U.S. Sen. Elizabeth Warren, D-Mass., on Friday called GOP nominee Donald Trump “the ultimate racist bully,” telling supporters in Madison to vote early and volunteer for Hillary Clinton’s campaign.

“Every ugly, racist, sexist, coarse, prude, hateful thing that Donald Trump has said is officially part of the DNA of the Republican party,” she said at the Overture Center.

And she said U.S. Sen. Ron Johnson, R-Wisc., is the “ultimate Tea Party radical,” calling on attendees to vote for his Democratic challenger Russ Feingold, whom she called “a champion of justice.”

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“Hillary and Russ are tough, smart, experienced leaders who will fight for their values,” Warren said. “Now it is time for us to fight for Hillary and Russ.”

Trump, she said, has taken over the Republican Party, and the state’s top Republican officials have refused to stand up to him despite a flurry of offensive comments.

If they can’t stand up to him during the campaign, she said, they won’t be able to fight him in Washington.

“Speaker Ryan and Senator Johnson are like puppies on a leash sticking right there with Donald Trump,” Warren said.

Warren spoke prior to the release of a video recording showing Trump speaking in a vulgar way about women and boasting about sexually assault. House Speaker Paul Ryan, R-Wisc., and other top Republican leaders have denounced the comments.

Trump, along with his vice presidential candidate Mike Pence, were scheduled to appear at an annual Republican event in Elkhorn today, though they both cancelled that stop.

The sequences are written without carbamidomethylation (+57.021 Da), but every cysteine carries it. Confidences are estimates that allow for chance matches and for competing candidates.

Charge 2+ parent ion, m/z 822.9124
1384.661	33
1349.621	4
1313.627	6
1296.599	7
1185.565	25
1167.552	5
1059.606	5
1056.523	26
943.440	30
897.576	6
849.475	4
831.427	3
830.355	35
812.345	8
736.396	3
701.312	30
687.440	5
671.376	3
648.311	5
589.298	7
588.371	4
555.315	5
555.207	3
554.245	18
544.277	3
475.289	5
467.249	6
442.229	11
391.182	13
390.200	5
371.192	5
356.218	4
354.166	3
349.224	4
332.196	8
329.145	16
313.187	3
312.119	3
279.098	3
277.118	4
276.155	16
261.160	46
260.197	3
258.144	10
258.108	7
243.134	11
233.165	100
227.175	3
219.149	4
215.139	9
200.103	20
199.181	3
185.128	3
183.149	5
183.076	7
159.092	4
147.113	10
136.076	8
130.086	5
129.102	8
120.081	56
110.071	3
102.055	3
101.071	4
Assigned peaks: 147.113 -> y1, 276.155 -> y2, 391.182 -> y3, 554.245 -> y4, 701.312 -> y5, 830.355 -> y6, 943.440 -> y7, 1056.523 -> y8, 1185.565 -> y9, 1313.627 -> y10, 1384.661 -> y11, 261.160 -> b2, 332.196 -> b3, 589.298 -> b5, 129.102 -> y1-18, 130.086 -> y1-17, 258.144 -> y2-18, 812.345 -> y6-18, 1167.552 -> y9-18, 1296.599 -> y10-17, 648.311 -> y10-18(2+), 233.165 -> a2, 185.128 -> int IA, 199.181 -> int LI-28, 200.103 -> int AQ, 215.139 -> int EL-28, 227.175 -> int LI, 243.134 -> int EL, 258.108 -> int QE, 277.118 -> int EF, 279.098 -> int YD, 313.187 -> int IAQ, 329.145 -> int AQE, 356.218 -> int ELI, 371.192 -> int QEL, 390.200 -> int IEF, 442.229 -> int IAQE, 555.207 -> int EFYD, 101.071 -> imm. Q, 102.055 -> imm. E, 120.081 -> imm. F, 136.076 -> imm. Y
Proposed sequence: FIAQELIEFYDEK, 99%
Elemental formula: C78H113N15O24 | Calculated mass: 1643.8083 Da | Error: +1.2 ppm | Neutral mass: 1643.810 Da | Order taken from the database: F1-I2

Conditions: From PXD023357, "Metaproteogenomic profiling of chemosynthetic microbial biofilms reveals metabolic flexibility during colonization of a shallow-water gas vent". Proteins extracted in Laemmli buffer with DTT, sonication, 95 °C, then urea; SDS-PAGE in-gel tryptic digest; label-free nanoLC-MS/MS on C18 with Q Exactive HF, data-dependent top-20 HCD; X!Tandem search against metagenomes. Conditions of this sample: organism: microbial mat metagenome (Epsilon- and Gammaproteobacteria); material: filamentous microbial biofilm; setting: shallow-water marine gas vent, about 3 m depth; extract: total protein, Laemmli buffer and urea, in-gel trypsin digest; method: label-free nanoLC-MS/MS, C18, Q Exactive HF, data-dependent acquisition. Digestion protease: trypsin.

Dan Chinitz/The Badger Herald

Feingold, who’s looking to reclaim his seat in the Senate, said the only way Democratic priorities like immigration reform, climate change and addressing health care costs can happen is if Clinton is elected president.

Another priority, eliminating student loan debt, could be alleviated through a Warren bill that would let people renegotiate the interest rates on their student loans, he said.

Feingold noted the average student loan debt for University of Wisconsin graduates is now $28,000, contrasting the roughly $11,000 in-state tuition rate for UW students today with the $600 he paid while he was at UW.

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Johnson, he said, hasn’t made any efforts toward making college affordable and has described student loans as free money.

“This is completely out of control,” Feingold said. “I think it is a denial of the American dream to have to start your life thinking about debt instead of having a career.”